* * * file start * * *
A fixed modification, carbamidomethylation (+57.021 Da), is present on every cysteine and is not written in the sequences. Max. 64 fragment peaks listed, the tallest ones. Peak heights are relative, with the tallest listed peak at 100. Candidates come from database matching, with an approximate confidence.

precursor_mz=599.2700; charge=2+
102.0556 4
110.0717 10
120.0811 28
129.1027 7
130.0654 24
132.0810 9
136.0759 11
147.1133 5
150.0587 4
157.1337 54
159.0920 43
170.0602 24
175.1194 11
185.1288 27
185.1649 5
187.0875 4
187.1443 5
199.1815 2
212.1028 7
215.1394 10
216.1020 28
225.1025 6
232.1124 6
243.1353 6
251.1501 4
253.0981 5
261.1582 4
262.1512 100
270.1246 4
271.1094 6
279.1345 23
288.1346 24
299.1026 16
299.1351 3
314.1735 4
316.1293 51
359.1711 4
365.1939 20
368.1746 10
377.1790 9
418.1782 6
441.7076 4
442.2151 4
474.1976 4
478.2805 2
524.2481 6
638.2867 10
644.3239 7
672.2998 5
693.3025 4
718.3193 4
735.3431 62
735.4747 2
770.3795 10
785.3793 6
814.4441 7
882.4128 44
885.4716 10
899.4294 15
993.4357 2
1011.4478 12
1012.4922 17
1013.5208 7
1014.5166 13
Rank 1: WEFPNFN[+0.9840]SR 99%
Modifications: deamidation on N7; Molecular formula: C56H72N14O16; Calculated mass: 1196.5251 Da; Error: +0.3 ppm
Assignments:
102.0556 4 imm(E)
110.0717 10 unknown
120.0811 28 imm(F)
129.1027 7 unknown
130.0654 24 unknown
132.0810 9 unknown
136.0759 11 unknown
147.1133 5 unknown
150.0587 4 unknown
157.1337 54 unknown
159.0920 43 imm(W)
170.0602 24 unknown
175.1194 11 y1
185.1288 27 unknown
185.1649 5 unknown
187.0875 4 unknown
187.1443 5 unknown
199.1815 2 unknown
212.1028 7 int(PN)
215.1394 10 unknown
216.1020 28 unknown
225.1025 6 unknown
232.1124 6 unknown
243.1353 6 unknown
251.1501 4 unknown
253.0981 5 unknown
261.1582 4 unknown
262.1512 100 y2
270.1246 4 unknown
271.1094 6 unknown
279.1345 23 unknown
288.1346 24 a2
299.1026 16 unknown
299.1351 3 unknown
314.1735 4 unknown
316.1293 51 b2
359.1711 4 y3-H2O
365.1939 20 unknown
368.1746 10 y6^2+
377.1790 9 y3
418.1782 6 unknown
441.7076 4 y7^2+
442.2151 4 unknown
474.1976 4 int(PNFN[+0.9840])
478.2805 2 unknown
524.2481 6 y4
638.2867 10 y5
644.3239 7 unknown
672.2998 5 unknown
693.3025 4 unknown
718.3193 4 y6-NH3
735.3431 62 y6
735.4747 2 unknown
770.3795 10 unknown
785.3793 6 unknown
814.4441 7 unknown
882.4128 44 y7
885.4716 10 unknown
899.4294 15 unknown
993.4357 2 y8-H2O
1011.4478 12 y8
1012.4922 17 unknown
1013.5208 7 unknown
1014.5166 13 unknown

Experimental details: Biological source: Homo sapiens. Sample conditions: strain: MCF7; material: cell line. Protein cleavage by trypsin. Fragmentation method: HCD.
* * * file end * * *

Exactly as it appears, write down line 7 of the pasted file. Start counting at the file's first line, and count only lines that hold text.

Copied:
130.0654 24